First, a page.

Just 1% of the national research spend has been allocated to this devastating disease
The diagnosis of a brain tumour is devastating, however there is hope. We have been fortunate to meet some very brave people who have survived to tell the tale and who want to share their story to give hope to others.
Recently published stories
Eight-year-old Freya Bevan, from Neath in Wales, was diagnosed with an aggressive brain tumour at just 20 months old. Following surgeries and chemotherapy, a huge fundraising effort then helped Freya to get specialist treatment in Oklahoma in the United States. Six years of stable scans followed but devastatingly, in October 2020, a new tumour growth was detected. The family has since returned to America, where Freya is having more privately-funded treatment, in a bid to save her life.
Dixie had finally found his true soul-mate when he met Jules on the internet in 2005. They had 14 blissfully happy years together before Dixie was diagnosed with a glioblastoma multiforme brain tumour, grade 4 and given 12 to 18 months to live. Faced with a terminal illness, Dixie turned to poetry to express his deepest feelings and to leave a permanent reminder to his beloved wife, step-daughters and grandchildren.Read more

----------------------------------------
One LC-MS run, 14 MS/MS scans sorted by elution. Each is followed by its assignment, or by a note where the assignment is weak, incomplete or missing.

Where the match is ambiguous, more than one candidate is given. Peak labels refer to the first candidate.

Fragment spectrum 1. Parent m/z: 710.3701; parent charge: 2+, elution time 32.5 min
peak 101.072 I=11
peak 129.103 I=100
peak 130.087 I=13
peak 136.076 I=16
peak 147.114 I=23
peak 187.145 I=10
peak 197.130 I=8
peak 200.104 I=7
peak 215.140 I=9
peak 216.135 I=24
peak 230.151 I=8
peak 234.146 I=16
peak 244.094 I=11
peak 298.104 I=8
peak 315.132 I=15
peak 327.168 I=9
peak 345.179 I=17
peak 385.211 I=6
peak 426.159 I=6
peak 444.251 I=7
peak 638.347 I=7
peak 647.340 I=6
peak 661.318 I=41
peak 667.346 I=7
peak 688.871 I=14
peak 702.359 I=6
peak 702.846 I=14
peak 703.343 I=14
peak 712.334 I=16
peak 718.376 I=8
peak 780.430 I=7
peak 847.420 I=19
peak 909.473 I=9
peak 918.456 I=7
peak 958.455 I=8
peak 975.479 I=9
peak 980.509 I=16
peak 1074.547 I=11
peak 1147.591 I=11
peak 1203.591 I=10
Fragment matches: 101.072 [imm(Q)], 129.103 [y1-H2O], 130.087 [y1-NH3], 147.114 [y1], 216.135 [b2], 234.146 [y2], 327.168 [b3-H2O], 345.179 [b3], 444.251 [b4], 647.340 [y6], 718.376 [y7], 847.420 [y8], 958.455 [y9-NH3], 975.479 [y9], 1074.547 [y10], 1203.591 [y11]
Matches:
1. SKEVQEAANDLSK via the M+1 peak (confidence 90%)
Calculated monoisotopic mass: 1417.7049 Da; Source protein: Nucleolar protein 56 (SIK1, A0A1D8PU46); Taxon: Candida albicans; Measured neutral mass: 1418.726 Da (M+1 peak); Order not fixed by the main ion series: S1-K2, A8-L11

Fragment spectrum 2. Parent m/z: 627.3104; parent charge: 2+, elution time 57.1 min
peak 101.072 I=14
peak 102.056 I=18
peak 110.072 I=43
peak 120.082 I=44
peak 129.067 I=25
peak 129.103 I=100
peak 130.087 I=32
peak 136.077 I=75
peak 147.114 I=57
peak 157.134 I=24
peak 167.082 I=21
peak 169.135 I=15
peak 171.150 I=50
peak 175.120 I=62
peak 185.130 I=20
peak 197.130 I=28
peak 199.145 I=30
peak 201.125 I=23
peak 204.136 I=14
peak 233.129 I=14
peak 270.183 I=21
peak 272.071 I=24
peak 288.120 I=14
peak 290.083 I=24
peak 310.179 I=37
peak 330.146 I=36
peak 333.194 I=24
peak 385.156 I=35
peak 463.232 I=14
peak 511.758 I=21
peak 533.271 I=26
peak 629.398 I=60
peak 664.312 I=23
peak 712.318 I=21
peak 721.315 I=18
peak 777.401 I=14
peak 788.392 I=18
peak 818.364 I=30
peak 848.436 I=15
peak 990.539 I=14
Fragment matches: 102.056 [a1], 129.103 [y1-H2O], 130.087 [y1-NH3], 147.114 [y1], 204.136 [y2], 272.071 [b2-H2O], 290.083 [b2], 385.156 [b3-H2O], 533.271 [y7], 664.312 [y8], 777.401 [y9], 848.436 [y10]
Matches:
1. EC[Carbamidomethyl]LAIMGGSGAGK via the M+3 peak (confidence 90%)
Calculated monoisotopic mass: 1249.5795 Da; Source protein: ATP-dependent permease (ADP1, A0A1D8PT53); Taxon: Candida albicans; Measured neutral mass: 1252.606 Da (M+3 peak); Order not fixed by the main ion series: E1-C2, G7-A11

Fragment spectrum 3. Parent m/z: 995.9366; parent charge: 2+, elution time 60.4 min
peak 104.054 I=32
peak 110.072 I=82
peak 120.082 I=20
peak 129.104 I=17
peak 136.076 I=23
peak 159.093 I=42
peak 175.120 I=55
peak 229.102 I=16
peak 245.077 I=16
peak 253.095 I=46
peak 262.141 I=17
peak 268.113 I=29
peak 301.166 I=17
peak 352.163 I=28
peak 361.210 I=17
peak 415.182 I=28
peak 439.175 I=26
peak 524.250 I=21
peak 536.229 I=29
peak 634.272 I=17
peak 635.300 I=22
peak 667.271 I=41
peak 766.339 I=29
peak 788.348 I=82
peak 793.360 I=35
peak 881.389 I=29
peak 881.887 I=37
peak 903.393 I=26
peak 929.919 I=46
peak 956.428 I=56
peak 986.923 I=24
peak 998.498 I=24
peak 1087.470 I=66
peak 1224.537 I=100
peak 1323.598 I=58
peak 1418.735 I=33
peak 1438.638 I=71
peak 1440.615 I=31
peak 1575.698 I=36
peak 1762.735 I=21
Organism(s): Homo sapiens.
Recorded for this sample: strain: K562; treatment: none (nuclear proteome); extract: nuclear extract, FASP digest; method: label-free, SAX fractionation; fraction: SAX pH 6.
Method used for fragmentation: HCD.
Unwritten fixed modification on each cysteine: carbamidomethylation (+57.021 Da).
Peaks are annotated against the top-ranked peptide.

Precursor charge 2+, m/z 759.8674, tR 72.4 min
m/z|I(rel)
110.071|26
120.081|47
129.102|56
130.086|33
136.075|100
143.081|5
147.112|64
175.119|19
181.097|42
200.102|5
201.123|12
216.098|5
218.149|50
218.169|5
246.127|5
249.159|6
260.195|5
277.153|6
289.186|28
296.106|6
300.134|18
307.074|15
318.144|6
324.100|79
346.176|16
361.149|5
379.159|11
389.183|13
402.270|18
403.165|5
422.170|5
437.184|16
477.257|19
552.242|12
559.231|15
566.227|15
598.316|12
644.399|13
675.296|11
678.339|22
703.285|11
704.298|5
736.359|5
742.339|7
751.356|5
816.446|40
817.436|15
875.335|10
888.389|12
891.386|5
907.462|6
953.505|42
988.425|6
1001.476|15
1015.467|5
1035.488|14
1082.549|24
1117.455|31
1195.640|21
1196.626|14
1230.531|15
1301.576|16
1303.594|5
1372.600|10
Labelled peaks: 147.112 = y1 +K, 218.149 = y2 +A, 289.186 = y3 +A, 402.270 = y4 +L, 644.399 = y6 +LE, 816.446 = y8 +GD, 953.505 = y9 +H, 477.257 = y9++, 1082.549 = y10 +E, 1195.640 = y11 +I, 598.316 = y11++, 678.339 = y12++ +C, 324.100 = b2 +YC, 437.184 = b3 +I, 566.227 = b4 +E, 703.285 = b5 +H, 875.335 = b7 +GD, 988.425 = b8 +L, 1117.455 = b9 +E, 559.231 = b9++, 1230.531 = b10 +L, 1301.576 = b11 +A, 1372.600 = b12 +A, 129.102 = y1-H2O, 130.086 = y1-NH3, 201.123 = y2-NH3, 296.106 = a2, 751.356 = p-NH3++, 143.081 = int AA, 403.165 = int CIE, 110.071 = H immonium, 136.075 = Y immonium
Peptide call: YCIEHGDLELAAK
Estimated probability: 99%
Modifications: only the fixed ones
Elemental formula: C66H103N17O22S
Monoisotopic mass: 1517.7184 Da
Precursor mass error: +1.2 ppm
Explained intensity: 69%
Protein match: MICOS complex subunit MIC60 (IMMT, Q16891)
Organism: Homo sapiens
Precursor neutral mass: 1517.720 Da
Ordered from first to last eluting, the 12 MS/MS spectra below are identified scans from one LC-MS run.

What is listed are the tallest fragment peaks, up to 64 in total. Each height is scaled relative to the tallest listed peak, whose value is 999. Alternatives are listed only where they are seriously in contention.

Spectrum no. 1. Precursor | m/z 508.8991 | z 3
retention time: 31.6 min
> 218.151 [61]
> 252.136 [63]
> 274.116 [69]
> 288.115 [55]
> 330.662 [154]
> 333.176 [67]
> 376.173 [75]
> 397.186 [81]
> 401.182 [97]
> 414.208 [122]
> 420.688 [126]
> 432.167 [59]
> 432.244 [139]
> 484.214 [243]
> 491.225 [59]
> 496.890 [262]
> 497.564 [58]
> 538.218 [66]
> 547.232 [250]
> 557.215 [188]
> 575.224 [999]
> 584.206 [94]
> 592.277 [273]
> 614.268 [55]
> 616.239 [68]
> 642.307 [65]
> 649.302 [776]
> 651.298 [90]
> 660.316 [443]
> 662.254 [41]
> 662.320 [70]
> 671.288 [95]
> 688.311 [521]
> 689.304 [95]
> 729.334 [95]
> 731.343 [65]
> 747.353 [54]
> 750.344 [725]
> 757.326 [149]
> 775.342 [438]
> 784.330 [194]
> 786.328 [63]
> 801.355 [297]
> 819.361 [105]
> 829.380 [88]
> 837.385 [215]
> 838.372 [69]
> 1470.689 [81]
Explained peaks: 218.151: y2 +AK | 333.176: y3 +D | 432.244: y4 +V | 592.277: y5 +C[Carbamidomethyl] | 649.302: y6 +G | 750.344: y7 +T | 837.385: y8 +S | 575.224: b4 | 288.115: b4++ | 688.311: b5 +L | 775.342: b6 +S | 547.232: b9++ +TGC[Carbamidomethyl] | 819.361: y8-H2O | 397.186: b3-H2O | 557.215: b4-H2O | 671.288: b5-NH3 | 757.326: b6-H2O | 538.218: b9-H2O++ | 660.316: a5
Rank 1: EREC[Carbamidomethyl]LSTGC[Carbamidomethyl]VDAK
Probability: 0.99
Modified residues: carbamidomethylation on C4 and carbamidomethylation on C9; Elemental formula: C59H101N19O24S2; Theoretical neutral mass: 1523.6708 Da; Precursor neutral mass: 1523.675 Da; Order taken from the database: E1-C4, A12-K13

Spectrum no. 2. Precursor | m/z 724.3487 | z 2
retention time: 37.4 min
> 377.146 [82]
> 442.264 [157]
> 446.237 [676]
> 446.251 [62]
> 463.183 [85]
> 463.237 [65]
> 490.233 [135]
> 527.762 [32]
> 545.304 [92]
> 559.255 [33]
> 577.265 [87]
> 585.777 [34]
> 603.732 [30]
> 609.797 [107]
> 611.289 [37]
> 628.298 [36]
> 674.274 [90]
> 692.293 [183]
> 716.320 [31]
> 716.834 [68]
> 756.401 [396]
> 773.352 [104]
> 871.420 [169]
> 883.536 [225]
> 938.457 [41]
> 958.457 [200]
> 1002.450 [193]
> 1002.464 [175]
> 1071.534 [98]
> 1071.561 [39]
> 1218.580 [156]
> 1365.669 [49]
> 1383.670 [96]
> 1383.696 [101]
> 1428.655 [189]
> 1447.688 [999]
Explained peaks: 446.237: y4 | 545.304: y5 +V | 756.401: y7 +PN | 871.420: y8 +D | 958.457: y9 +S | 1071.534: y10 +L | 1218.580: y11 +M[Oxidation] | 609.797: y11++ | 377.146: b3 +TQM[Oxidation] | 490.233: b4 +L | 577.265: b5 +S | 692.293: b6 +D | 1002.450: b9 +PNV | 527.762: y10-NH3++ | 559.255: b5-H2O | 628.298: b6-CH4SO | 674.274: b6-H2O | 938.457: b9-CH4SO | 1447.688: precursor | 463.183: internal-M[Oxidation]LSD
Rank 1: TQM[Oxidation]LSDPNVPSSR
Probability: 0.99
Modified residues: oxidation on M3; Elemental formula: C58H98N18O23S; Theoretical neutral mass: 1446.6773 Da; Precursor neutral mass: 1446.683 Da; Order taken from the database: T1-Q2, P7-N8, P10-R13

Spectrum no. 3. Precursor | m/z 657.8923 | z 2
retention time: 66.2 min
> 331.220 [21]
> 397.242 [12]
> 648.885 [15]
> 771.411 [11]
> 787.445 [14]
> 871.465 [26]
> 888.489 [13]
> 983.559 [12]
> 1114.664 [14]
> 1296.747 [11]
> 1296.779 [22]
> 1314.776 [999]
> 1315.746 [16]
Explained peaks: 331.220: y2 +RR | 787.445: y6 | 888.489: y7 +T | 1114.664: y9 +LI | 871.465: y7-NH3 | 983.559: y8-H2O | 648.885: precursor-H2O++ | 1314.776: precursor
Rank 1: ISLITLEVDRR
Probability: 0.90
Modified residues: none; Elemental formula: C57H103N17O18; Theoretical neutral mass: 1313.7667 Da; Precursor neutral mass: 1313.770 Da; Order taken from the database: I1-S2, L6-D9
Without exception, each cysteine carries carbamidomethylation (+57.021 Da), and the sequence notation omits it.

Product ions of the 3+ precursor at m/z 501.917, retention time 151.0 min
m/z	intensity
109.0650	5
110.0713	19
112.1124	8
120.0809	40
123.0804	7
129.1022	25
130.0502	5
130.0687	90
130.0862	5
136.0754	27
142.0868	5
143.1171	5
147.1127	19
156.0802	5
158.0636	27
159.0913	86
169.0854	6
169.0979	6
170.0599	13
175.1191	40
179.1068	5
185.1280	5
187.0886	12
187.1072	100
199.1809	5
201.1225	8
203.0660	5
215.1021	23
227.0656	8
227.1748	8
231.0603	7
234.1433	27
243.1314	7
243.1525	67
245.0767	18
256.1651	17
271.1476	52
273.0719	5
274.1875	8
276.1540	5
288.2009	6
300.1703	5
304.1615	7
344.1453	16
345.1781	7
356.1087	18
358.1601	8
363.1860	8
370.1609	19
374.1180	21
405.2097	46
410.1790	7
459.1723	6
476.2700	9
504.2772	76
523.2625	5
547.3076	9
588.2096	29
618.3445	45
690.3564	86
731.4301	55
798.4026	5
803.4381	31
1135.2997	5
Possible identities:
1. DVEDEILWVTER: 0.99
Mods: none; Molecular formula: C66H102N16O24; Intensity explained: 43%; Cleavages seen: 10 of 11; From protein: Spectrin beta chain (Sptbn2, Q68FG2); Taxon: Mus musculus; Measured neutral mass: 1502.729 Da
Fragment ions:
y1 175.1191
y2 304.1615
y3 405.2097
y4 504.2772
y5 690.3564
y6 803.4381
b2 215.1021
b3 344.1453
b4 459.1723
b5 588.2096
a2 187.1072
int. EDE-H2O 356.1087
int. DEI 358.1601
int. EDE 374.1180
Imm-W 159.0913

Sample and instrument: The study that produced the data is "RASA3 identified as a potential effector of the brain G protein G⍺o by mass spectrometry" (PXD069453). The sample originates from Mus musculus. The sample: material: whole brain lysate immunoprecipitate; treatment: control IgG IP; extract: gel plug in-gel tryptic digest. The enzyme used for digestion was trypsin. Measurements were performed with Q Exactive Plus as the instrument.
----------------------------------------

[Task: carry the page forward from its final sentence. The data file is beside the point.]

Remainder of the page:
Six-year-old Leo Middleton from Aberdeenshire in Scotland was diagnosed with a diffuse intrinsic pontine glioma (DIPG) in November 2020, at the age of just five. His is an aggressive, high-grade brain tumour, most often occurring in children, with a median overall survival of between eight to 12 months. Leo is a much-loved brother to his siblings Caiden, nine, Mia, seven and Rose, one. His parents Rebecca and Barry, have been left devastated by this cruellest of diagnoses.Read more
Freyja Hanstein was enveloped by grief after losing her husband to abdominal cancer just a month after they were married. Within a year she was fighting her own battle with the disease and underwent surgery to remove a brain tumour. She has now developed the app WholesomeWorld bringing together scientific and lifestyle information designed for patients and those supporting them through treatment.Read more
Single dad Gary Fordham, 43, was diagnosed with a golf ball-sized brain tumour after passing out at the wheel of his van on the M6 motorway. It happened on New Year’s Eve 2018, when he suffered a seizure on his way home to Bradford after visiting his parents in Swindon for Christmas. Gary was in the van with his dog, a ‘shug’ called Buster, and his 11-year-old son Hayden. All three miraculously survived. Since the near-fatal accident, Gary has gone on to have an awake craniotomy to remove the tumour. He is now waiting to have a titanium plate fitted to replace part of his skull, since he developed an infection following his brain surgery.Read more
Gary Nelson, from Chester, is in the throes of battling his third brain tumour and is undergoing six months of chemotherapy to try to control the disease. The dad-of-one’s brain tumour journey began in 1985 when, at the age of seven, he was diagnosed with a low-grade tumour, which was successfully treated with neurosurgery and a gruelling course of radiotherapy. Having already overcome the most unimaginable hurdles, Gary and his wife Amy continue to stay brave and positive, as they turn to fundraising to give them a positive focus and to fight for other sufferers and their loved ones.Read more